Having said that, I must also state that the slimeballs are in the extreme minority and most Cubans are respectful, generous people worthy of meeting.

      A thick skin goes a long way when you’re on the road solo.

      Best of luck with your travels!

  2. Charlotte says:


    What do you think about a 24year old female cycling solo around Cuba? I was thinking of doing it May-August next year. Any advice is welcome! Thanks.


  3. Miguel says:

    hello! thank you for the excellent post! any suggestions for a 3.5-4 week tour? I would appreciate any advice thank you!

    • El Pedalero says:

      Hi Miguel,

      Thanks for the question. For that amount of time I’d pick one area to explore rahter than tackling too much of the island (it’s bigger than it looks once you’re there). Perhaps consider touring around Pinar Del Rio province. Take a tent with you to expand your options considerably and save a lot of money.

      Gareth C

  4. Chris says:


    Great article, I’m toying with a 2 week trip from Holguin to Havana. I would be a solo male Brit but I do not speak a word of Spanish, do you think this would cause difficulty? I was hoping to just load up on tinned food and camp as many nights as possible. I’d be interested too hear your “must go” areas, I had in mind a loop to Guantanamo, Santiago and Sierra Maestra and then making my way to Havana depending on which ever coastline looked the best.



    • El Pedalero says:

      Thanks, Chris. Good questions!

      For two weeks, you definitely have the option of loading up on tinned food. My concerns with this approach are: (1) You’ll have a hard time finding tinned food in Cuba, (2) If you take tinned food from the UK there’s the possibility it won’t make it through with your baggage, and (3) Carrying all that extra weight will make Cuba’s already steep hills that much harder. It might be worth a try, that said. Or just take a few tins for backup.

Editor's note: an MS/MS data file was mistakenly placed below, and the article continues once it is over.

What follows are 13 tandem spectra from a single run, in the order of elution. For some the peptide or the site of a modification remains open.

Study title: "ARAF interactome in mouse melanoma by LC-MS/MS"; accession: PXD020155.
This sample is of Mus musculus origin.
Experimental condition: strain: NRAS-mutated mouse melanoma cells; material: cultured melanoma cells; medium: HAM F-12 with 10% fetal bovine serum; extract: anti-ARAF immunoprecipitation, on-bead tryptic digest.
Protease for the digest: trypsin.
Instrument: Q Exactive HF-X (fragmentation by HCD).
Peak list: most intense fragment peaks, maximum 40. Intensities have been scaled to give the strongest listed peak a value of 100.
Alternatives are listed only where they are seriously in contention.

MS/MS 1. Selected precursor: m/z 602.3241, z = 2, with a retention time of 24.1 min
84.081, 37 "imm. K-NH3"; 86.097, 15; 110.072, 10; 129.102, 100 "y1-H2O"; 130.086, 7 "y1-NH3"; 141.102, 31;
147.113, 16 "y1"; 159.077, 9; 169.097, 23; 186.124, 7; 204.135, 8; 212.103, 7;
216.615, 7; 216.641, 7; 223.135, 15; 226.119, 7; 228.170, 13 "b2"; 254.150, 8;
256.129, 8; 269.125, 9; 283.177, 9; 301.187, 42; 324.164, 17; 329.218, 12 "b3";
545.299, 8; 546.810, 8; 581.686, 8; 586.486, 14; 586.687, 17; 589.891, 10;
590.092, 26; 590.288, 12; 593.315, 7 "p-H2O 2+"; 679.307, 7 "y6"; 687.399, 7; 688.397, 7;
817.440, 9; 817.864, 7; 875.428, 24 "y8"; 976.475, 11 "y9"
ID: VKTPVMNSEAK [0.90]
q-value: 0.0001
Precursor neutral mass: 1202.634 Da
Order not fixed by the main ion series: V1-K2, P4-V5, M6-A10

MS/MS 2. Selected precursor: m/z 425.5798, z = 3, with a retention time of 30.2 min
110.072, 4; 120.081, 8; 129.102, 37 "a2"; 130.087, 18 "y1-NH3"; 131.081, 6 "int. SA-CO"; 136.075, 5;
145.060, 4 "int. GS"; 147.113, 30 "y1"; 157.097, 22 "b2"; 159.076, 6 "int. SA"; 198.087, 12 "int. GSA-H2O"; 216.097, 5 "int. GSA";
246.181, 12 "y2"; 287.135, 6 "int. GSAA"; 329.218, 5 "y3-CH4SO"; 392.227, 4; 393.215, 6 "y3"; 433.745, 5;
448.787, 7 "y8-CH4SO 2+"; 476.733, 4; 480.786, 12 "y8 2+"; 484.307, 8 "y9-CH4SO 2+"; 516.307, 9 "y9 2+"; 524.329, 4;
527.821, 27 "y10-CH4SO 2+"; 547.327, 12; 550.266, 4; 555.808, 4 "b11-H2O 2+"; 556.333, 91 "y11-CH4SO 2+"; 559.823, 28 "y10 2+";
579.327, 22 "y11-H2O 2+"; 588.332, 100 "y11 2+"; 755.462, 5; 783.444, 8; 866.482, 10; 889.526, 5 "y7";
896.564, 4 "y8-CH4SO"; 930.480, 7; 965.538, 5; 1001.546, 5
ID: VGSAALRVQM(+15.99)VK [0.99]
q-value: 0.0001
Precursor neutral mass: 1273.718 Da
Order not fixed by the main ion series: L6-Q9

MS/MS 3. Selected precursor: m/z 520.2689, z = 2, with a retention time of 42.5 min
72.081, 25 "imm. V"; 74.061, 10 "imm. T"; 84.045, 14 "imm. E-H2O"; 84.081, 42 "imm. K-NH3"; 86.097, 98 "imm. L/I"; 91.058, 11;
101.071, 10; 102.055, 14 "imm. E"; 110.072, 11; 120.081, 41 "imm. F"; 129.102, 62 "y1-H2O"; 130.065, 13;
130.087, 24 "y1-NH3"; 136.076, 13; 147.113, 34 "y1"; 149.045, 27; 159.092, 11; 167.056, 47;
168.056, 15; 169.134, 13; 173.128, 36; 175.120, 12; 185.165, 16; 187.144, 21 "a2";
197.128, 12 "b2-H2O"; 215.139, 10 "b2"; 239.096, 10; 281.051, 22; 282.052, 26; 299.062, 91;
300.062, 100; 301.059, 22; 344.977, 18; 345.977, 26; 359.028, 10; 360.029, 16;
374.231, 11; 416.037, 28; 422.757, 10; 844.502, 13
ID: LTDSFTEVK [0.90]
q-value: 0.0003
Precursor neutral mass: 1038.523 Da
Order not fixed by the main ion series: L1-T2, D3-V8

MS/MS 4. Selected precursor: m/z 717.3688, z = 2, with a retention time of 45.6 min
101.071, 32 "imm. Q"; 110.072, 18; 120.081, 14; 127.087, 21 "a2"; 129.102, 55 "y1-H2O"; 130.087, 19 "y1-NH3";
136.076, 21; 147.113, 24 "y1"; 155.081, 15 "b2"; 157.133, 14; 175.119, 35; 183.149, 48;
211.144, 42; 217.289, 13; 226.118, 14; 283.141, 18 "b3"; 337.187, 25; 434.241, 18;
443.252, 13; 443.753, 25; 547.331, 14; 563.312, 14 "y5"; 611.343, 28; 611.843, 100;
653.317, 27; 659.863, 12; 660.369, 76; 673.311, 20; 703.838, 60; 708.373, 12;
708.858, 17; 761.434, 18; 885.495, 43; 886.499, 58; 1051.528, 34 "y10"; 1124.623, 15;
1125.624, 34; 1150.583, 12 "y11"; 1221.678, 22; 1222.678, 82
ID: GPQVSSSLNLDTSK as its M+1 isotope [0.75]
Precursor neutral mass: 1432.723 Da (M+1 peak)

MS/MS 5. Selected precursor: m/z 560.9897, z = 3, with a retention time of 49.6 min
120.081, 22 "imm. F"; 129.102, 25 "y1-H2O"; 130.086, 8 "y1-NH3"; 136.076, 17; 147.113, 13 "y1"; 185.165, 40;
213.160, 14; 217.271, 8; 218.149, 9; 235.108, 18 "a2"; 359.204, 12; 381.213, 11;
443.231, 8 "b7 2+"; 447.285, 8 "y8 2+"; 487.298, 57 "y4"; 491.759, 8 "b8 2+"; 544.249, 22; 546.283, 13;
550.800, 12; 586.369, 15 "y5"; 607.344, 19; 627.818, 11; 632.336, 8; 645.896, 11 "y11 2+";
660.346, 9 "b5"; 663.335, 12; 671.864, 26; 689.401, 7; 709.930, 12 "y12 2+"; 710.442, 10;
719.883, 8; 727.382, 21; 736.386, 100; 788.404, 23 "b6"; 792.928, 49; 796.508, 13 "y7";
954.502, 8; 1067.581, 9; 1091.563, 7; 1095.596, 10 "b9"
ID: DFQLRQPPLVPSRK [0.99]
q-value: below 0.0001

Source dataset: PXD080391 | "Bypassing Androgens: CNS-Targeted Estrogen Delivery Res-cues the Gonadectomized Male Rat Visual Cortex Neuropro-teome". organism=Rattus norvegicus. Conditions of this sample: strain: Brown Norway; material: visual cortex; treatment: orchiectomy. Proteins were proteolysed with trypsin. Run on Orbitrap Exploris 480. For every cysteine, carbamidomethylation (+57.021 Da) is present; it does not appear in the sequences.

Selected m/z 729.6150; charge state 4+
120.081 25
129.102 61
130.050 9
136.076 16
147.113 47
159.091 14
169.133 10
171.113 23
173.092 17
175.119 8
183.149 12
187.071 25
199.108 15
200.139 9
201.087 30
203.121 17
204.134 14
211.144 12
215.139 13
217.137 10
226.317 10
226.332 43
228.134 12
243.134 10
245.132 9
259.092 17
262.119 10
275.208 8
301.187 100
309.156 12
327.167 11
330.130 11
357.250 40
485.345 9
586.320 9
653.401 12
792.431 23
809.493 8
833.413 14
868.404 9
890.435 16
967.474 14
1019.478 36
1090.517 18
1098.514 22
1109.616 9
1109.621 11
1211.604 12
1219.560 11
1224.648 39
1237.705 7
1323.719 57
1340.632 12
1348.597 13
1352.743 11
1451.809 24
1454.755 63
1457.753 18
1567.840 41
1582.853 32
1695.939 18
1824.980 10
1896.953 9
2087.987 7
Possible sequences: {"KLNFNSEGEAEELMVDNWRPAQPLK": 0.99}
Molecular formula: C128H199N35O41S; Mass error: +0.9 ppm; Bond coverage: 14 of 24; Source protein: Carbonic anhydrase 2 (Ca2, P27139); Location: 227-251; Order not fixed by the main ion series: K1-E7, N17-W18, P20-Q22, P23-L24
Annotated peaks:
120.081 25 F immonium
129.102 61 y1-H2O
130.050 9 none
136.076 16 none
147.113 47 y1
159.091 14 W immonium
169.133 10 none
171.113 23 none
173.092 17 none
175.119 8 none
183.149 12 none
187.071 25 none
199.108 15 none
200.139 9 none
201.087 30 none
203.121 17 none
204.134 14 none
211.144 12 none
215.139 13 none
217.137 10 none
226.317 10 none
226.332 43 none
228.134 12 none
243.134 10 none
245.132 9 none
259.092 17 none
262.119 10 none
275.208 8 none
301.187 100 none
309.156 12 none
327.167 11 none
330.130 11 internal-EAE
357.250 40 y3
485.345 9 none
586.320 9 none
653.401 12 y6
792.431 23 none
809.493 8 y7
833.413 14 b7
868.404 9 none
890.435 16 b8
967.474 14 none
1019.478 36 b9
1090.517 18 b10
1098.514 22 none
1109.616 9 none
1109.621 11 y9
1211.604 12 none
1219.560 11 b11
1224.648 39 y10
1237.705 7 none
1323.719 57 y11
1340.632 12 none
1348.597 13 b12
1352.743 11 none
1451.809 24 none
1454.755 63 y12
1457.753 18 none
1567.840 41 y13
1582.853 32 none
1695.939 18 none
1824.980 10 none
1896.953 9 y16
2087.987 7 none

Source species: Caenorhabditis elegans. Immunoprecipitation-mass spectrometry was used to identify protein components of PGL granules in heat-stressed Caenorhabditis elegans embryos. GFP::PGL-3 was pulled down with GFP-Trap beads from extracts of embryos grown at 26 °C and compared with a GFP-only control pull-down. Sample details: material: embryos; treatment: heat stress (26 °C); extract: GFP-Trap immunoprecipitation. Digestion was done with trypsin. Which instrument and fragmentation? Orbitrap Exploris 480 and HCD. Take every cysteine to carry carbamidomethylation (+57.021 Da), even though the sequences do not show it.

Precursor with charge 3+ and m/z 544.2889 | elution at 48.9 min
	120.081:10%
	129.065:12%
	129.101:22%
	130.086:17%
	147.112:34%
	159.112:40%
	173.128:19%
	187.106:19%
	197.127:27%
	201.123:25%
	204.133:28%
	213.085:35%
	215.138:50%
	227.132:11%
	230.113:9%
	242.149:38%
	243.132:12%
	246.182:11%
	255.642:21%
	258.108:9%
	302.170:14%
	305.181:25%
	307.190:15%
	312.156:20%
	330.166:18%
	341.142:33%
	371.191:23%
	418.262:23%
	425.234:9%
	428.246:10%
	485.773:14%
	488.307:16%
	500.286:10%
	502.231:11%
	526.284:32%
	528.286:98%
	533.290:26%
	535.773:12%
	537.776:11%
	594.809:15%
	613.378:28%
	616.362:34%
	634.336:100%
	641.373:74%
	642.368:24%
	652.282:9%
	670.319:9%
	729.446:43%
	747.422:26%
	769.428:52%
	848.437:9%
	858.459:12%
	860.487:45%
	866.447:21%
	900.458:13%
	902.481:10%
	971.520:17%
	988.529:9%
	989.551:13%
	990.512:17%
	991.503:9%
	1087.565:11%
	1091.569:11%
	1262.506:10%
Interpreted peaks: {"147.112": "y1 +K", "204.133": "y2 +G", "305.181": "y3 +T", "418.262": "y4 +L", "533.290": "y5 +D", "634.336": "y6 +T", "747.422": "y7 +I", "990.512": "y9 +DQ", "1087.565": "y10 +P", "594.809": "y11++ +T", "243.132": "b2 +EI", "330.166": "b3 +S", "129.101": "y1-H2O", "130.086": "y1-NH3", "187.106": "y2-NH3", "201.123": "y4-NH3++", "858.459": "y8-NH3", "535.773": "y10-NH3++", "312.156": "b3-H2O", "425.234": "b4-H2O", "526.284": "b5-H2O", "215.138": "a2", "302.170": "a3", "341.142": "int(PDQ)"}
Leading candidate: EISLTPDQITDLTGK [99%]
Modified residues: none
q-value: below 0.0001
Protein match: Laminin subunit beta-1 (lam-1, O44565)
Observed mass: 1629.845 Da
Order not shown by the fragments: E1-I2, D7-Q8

As for possible routes, two weeks is not enough to ride more than one area. There are great spots all over the country, but if I had to choose just one area, it would be Pinar del Río and western Cuba. Your proposed route is adventurous, but it’s a little far to go unless you’re trying to cover ground fast. I prefer to tour slowly and take days off here and there. As for better coastline, I’d say the Sierra Maestra coastline. Guantanamo was my least favourite area to tour; not awful, but not as beautiful or interesting as the west.

      I’d try to learn some basic (survival) Spanish if you can. You will find people who speak English, but with older people in the campo (where you’re likely to be camping much of the time) you’ll need some Spanish.

      Hope that helps a bit. Mucha suerte with everything!


  5. Peter says:

    Great blog! Can you please recommend a 7 day route or a book/blog with this information? Yeah, I know, just 7 days ! That’s life at the moment. Hope you can help. PS. I love wild camping.

    • El Pedalero says:

      Hmm, a seven day route would depend on lots of things – speed, distances, road conditions, camping opportunities. Lots of unpredictable variables in Cuba!
      Perhaps a Pinar del Río loop. Or Sierra Maestra out-and-back from Santiago de Cuba. Those would be my top choices for one week.